This Disappears When Logged In

Soon - Doing My Own Fecals

Discussion in 'Herp Health' started by Dragoness, Dec 16, 2010.

  1. Dragoness

    Dragoness Elite Member

  2. Flint

    Flint Elite Member

    That is awesome!!

    Gosh i would love a microscope for myself. I always had SO much fun with them in my biology courses in college. They weren't as fun at the factory I worked at, but that's because they were used to find faults in the parts we were working on so the boss could yell at us lol.

    I also would love to learn how to do my own fecals. Is that something I could read a book or 2 on? Or something I would certainly need experience with working under a licensed vet? I know anything i could do would be no replacement for a sample sent to a lab, but it would be nice to be able to check myself in-between the bi-annual samples I do with my vet. being able to catch a red-flag myself would be very helpful.
     
  3. Lucysfriend

    Lucysfriend Elite Member

    Wonderful! That is very cool. I am sure you know what I mean,lol. If checking poop is cool haha.
     
  4. mld

    mld Subscribed User Premium Member

    What a wonderful Christmas present for yourself! Hope you have lots of fun playing with your microscope.
     
  5. Dragoness

    Dragoness Elite Member

    Fecals are easy if you have the microscope, slides, and fecasol, and a parasite identification guide. At the moment, I can get everything I need to start off for about $200. I'll have to buy more fecasol, and slides periodically, but the cost is minimal. It is something you could easily learn from a book, or from watching someone else do it.

    There are 3 kinds of fecals, a smear, a float, and a sedimentation, if you want to do all 3, it is very thorough. Most vets only do a float, or a smear, (Sedimentation takes longer - about an hour, so it is rarely done unless they suspect something.)

    I still have my booklet on it, and could easily run off copies. It is not as hard as it sounds at all. It's just a matter of having the tools you need.

    Microscope

    Slides and slide covers

    Fecasol (Sodium nitrate solution w/ ~1.200 specific gravity). You can buy this pre-mixed, or make your own, and use a Hydrometer to test the gravity of your solution. Also need a small squeeze bottle for dispensing the solution. There are generics available, as long as it's sodium nitrate 1.200, it's all the same. I have heard some people make their own solution with table salt. The whole point of the solution is to make the eggs float - so if you put too much in, it should still work fine. I have not personally done this method.

    Container to do the samples in - disposable fecalyzer of reusable test tubes.

    Parasite ID guide - so you know what you found. This is the one the zoo uses. I have a paper copy, but I'll be getting a nice laminated one soon. (HerpSupplies.com - Reptile Parasite Identification Chart & Formulary, Klingenberg - Reptile Parasite Identification Chart & Formulary plastic coated identif...)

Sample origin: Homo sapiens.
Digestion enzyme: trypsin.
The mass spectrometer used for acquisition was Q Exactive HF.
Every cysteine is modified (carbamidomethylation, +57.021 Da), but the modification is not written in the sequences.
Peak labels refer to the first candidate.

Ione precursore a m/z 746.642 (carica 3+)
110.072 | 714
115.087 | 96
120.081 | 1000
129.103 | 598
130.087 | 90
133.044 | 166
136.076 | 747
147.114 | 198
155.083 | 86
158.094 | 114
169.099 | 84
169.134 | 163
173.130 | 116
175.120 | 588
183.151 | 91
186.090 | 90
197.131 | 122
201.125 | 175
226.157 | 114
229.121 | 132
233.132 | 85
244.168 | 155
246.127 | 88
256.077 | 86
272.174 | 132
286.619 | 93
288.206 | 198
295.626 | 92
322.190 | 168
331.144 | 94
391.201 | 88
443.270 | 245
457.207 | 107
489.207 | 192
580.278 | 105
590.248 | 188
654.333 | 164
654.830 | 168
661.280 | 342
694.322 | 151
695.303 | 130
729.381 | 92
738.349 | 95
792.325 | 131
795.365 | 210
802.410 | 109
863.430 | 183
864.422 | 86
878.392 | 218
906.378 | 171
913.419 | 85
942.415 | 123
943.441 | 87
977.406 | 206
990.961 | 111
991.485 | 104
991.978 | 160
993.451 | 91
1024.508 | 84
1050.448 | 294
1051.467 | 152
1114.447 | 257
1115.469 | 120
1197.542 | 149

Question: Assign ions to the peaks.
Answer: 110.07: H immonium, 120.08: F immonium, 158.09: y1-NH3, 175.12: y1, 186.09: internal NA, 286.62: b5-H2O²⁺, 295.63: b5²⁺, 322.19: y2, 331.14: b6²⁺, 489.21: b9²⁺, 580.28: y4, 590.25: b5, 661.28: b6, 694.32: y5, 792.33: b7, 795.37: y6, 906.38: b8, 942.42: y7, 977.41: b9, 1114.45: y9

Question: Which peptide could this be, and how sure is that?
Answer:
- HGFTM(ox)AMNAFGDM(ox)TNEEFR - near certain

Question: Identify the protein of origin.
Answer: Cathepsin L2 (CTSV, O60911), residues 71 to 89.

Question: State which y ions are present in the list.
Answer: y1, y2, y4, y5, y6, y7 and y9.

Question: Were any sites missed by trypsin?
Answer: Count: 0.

6. vega74

    vega74 Elite Member

    That's Awsome it's actualy something I ve been reading up on with our pets growing an more coming would be very useful to learn how to do between vet visits.
     
  7. Rich

    Rich Administrator Staff Member Premium Member

    That's awesome. I have a strong interest in this as well. I am trying to get Angie to learn how to do blood and fecal work so I can buy her the equipment to do it at home for my reptiles. lol It will be very handy when I go commercial scale with the breeding.
     
  8. Merlin

    Merlin Administrator Staff Member Premium Member

    Or we could all just send all our fecals to Jen!
    What a package to open on Christmas day! LOL!
     
  9. LovetheBaruu

    LovetheBaruu Subscribed User Premium Member

    I used to do all the fecal exams at the veterinary practices where I worked. Do you think you will find a vet who will RX medications based on your (positive) results?
     
  10. mld

    mld Subscribed User Premium Member

    Great Idea! I was going to ask for a urine test, it hurts when I P!
     
  11. bucher70

    bucher70 Elite Member

    you can also use a sugar solution, but it has to be a certian specific gravity, i have some books at home so i can verify concetrations and everything, but really fecal floatation isnt that accurate, you can miss certain parasites, mainly the protazoin ones like giardia, isospora and such. The gold standard is definately zinc sulfate centrifugation, you rarely miss anything with this, usually takes about 15 min. Major draw back is you need a centrifuge, which is very expensive, a few thousand for a good one. I worked at a practice that did these in house, where I work now we send out to a lab because of the volume of clients we see. Usually do a float here and there just to take a quick peek. And with identifying parasites under a scope, it just takes practice, the more you do the better you get at it.
     
  12. Dragoness

    Dragoness Elite Member

    Floats are quick and easy, but if you want more thorough results, you can also do sedimentation, or smears (I have done all 3) but I have no experience with a centrifuge at all. Did not have one of those at work.

    I think I'll pass on the poop - it isn't exactly on my Christmas list. I could run off copies of the guides for you guys though!
     
  13. bucher70

    bucher70 Elite Member

    just out of curiosity, what do you mean by sedimentation, would you mind explaining the process to me? thanks
     

Share This Page